'We think it significant that the trustee is under a duty to report to the United States Attorney any probable criminal violations of the bankruptcy act and to disclose to that official all relevant information. Title 18, U.S.C., Section 3057. In light of the strong governmental interest in protecting creditors in a bankruptcy situation a bankrupt would indeed be shortsighted if he did not perceive that many interested parties, governmental or otherwise, might be interested in examining the books of the bankrupt business. Reasonable expectations are that government officials will be examining the books.'


Id. at 1289. Section 3057, Title 18, U.S.C. places a like duty upon a court-appointed receiver. Moreover, under the circumstances of this case it would have been completely unrealistic for appellants not to anticipate that government agents would be interested in examining the corporate records of Diversified.


For all reasons discussed herein, we find that appellants Smallwood and Lay did not have standing to object to the seizure of these corporate records and that the district court did not err in denying the second supplemental motion to suppress. Accordingly, it is unnecessary to discuss the further contention of appellants that attorneys Satz and Ponfil could not validly consent to the turning over to the receiver of those files of Diversified which were in their possession, as any objection on this ground is necessarily dependent upon their standing to object to the seizure.



Appellants Smallwood and Lay assert that the trial court erred in admitting into evidence over their objections certain government exhibits which were introduced for the purpose of showing the financial condition of Diversified. Appellants premise their objection to the use of these exhibits on the basis that they were not shown to be accurate.


We have carefully examined the evidence pertinent to the admission of these materials and find no merit to appellants' assertion of prejudicial error. The exhibits referred to were either themselves the actual records of the company or were summaries of actual records already in evidence. These exhibits were introduced by the government through the testimony of witnesses who had personally prepared these documents. The witnesses were subjected to thorough cross-examination by the defense, and the small percentage of error or the possibility of any inaccuracy in the exhibits was fully developed before the jury. Moreover, the trial court was careful to instruct the jury that the summaries were not evidence as such, but were only for their assistance in considering the evidence which they purported to summarize.


The court room use of summaries of business records, particularly where the actual records are voluminous or complex, is not only proper, but advisable. Boston Securities, Inc. v. United Bonding Insurance Co., 441 F.2d 1302 (8th Cir. 1971); Peter Kiewit Sons' Co. v. Summit Constr. Co., 422 F.2d 242, 267 (8th Cir. 1969). Evidential use of such summaries rests within the sound discretion of the trial judge, whose action in allowing their use may not be disturbed by an appellate court except for an abuse of discretion. United States v. Brickey, 426 F.2d 680, 686-687 (8th Cir. 1970), cert. denied 400 U.S. 828, 91 S.Ct. 55, 27 L.Ed.2d 57 (1970); Koolish v. United States, 340 F.2d 513, 533 (8th Cir.), cert. denied 381 U.S. 951, 85 S.Ct. 1805, 14 L.Ed. 724 (1965); Franano v. United States, 277 F.2d 511, 515 (8th Cir.), cert. denied 364 U.S. 828, 81 S.Ct. 68, 5 L.Ed.2d 57 (1960). The claimed error in the accuracy of the summaries was fully presented to the jury, and in our view the relatively few inaccuracies went to the weight of the evidence and not its admissibility. See Elbel v. United States, 364 F.2d 127, 139 (10th Cir.), cert. denied 385 U.S. 1014, 87 S.Ct. 726, 17 L.Ed.2d 550 (1967); Hedrick v. United States, 357 F.2d 121, 123 (10th Cir. 1966); McDaniel v. United States, 343 F.2d 785, 789 (5th Cir.), cert. denied 382 U.S. 826, 86 S.Ct. 59, 15 L.Ed.2d 71 (1965).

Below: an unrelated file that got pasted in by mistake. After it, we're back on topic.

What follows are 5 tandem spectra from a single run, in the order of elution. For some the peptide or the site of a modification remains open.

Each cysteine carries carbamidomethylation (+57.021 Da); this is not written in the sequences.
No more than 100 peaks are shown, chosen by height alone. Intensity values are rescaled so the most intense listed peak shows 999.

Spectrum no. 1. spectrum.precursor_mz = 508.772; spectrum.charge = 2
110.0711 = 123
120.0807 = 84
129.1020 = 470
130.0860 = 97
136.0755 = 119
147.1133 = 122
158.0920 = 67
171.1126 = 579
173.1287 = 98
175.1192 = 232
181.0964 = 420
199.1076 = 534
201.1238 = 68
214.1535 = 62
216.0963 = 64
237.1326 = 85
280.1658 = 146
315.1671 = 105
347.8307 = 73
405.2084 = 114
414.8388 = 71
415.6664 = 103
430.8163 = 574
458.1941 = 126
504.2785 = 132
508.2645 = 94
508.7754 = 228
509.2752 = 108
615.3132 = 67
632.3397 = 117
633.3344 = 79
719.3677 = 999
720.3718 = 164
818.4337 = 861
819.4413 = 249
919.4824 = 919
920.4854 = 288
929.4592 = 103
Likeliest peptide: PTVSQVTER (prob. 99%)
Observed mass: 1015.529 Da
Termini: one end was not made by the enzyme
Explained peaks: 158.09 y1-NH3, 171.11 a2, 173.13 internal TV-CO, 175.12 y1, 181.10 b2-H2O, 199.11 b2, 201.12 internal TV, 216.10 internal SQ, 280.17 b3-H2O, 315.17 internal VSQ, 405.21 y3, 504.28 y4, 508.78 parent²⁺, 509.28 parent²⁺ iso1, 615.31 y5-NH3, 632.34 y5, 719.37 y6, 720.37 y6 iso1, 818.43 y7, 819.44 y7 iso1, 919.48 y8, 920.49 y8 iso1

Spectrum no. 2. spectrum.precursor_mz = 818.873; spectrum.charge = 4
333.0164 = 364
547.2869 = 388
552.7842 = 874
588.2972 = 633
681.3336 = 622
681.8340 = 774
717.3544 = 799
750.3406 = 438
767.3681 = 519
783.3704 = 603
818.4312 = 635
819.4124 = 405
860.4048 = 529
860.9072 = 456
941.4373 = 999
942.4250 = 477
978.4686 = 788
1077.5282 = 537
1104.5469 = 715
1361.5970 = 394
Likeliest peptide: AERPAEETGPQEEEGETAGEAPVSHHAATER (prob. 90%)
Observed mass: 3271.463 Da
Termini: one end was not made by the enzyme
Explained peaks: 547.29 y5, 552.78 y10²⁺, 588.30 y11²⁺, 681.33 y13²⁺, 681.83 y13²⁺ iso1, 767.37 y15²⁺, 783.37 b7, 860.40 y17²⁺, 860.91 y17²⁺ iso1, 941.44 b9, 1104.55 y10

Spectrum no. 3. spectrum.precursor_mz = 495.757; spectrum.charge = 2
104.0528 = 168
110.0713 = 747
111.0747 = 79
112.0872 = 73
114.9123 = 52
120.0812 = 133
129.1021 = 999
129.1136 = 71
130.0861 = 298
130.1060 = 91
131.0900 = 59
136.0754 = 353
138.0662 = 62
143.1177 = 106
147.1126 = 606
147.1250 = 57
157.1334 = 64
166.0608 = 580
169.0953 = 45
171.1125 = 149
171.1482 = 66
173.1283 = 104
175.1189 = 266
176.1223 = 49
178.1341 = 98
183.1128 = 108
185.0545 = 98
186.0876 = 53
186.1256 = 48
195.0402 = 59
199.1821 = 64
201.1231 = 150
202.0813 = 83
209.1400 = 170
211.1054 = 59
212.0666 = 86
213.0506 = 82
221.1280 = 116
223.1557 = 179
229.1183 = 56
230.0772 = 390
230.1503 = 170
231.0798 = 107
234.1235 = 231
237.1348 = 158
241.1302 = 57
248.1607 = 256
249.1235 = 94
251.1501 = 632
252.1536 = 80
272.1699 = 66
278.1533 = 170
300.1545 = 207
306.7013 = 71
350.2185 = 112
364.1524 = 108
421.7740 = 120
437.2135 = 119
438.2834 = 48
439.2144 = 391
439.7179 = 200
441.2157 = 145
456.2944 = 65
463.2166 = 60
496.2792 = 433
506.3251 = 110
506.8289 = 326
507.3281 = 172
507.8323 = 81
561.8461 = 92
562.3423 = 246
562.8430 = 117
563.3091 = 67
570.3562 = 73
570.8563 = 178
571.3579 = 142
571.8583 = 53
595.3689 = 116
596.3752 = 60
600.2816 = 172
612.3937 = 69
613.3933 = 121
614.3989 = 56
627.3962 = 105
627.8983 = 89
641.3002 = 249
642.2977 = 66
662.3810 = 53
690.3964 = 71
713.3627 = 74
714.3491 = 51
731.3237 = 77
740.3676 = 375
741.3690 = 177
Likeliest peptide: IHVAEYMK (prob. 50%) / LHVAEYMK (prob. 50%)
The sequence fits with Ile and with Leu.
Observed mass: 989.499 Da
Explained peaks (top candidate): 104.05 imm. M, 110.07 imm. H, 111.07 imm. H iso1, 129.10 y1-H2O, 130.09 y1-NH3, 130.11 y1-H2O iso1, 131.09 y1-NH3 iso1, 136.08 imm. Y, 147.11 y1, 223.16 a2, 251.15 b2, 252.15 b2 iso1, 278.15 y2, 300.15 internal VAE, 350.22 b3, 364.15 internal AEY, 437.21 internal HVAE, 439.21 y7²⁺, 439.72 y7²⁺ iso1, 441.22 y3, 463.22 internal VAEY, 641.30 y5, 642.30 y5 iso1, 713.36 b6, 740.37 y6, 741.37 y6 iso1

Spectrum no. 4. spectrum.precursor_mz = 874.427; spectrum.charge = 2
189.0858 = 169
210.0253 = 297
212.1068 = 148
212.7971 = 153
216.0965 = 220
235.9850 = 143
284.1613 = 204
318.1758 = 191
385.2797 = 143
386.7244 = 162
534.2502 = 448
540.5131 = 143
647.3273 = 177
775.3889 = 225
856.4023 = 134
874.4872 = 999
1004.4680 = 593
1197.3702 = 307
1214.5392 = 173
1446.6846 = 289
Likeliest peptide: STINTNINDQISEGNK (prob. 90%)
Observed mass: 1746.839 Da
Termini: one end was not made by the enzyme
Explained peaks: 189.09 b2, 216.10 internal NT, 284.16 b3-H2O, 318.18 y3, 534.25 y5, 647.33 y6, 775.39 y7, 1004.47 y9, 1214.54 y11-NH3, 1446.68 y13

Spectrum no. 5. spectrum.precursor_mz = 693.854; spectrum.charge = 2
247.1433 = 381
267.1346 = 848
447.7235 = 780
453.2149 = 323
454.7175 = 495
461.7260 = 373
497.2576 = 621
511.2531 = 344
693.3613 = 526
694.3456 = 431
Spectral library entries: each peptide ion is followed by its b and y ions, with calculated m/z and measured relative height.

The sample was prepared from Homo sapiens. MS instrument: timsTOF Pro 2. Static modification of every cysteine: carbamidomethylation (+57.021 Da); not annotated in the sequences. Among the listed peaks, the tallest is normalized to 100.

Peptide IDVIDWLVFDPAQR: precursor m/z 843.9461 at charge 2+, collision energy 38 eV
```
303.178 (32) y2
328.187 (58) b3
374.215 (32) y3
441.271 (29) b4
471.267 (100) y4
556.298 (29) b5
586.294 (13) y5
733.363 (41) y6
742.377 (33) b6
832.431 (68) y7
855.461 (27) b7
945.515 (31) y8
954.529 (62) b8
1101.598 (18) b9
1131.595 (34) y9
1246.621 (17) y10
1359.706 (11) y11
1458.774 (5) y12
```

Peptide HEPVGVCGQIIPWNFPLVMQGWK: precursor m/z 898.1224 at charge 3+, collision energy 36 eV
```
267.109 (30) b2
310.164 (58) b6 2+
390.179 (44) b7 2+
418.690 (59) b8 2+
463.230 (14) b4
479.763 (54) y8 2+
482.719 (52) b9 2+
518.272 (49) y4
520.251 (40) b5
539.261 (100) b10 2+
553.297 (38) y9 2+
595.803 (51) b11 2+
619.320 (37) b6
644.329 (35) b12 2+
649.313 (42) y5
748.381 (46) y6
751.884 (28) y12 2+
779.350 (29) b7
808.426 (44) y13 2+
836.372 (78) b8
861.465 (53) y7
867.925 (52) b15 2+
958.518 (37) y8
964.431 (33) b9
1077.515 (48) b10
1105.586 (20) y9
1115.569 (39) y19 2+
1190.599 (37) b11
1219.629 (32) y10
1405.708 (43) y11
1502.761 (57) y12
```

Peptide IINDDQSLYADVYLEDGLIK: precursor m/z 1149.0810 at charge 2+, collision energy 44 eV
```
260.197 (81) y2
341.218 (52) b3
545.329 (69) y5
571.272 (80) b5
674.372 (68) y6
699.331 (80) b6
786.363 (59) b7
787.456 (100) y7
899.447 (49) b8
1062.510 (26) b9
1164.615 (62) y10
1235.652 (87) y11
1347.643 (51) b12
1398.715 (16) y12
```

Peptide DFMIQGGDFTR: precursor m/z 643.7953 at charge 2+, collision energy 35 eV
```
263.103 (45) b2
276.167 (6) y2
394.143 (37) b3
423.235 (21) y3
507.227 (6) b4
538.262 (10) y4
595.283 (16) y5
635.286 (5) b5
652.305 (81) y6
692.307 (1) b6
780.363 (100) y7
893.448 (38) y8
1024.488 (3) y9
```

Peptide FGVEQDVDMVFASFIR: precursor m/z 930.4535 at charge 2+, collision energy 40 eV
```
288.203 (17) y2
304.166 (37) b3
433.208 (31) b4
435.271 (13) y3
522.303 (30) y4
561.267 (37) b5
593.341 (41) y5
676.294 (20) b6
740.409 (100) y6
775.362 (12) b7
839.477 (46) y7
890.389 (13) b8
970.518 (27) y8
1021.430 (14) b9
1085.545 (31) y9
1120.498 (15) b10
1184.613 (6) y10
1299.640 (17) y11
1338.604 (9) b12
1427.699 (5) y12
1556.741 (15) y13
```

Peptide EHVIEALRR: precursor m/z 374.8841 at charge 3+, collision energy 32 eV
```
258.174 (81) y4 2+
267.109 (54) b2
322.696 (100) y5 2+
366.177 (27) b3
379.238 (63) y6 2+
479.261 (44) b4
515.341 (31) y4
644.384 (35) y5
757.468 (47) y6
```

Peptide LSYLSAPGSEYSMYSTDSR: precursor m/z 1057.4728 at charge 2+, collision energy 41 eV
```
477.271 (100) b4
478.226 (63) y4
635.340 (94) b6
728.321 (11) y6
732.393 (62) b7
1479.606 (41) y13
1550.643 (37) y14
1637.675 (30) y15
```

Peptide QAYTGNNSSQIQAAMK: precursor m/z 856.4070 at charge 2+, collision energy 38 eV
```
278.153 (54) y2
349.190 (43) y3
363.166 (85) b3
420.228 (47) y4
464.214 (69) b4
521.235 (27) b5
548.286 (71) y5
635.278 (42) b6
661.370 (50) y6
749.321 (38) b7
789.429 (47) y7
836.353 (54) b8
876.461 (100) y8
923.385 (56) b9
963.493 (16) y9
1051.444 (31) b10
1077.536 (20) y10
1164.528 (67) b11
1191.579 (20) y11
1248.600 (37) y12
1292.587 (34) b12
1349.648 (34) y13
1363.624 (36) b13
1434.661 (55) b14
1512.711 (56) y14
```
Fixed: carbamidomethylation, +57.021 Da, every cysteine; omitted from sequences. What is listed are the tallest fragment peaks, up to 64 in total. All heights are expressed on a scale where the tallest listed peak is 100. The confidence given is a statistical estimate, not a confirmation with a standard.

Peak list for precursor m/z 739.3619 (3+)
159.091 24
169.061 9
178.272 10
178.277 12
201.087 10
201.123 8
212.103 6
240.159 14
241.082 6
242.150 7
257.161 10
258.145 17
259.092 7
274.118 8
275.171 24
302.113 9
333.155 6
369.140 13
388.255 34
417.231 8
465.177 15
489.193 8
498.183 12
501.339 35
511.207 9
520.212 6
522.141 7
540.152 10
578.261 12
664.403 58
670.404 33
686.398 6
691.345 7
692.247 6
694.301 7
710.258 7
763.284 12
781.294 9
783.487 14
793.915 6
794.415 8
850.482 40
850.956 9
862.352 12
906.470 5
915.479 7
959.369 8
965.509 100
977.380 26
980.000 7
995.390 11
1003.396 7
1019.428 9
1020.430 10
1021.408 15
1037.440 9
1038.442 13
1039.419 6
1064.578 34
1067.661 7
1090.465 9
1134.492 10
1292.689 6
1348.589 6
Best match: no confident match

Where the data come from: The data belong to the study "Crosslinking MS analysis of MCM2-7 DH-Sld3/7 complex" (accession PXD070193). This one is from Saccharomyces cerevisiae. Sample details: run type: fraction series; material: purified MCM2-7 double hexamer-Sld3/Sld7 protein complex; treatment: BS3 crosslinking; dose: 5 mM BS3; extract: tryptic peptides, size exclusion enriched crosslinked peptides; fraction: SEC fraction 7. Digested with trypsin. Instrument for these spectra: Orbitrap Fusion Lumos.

Appellants Smallwood and Lay allege that the trial court erred in overruling their joint motion for a Bill of Particulars in which they sought an explanation of the term 'accumulated loss' as used in Count I of the indictment.


In considering this assertion of error, we bear in mind that motions for bills of particulars are addressed to the sound discretion of the trial judge whose ruling will not be disturbed on appeal except for a clear abuse of discretion. Wong Tai v. United States, 273 U.S. 77, 82, 47 S.Ct. 300, 71 L.Ed. 545 (1927); Ross v. United States, 374 F.2d 97, 103 (8th Cir.), cert. denied 389 U.S. 882, 88 S.Ct. 130, 19 L.Ed.2d 177 (1967); Ray v. United States, 367 F.2d 258, 263 n. 5 (8th Cir. 1966), cert. denied386 U.S. 913, 87 S.Ct. 863, 17 L.Ed.2d 785 (1967). We find no abuse of discretion in the district court's denial of the motion. That part of the indictment to which appellants refer specifically charged that as a part of the over-all scheme to defraud investors appellants concealed that as of September 30, 1968, Diversified Brokers had an accumulated loss of at least $1,800,000. This charge was sufficiently definite and certain to safeguard appellants' rights and to enable them to prepare their defense. The further explanation sought by appellants would have involved the disclosure of evidentiary detail which the government intended to present at trial, and this is not the function of a bill of particulars. Hemphill v. United States, 392 F.2d 45, 49 (8th Cir.), cert. denied 393 U.S. 877, 89 S.Ct. 176, 21 L.Ed.2d 149 (1968); Ray v. United States, supra; Johnson v. United States, 207 F.2d 314, 320 (5th Cir.), cert. denied 347 U.S. 938, 74 S.Ct. 632, 98 L.Ed. 1087 (1953).



This count charged that all three appellants, on or about January 30, 1968, did knowingly and willfully place and cause to be placed in the mails an unregistered security, to-wit, a promissory note issued by Diversified to Sharon and/or Dolores Fowler, in the amount of $9,200 to be delivered to Sharon Fowler in Belleville, Illinois, in violation of 5(a)(2) of the Securities Act of 1933 (Title 15 U.S.C. 77e(a)(2)).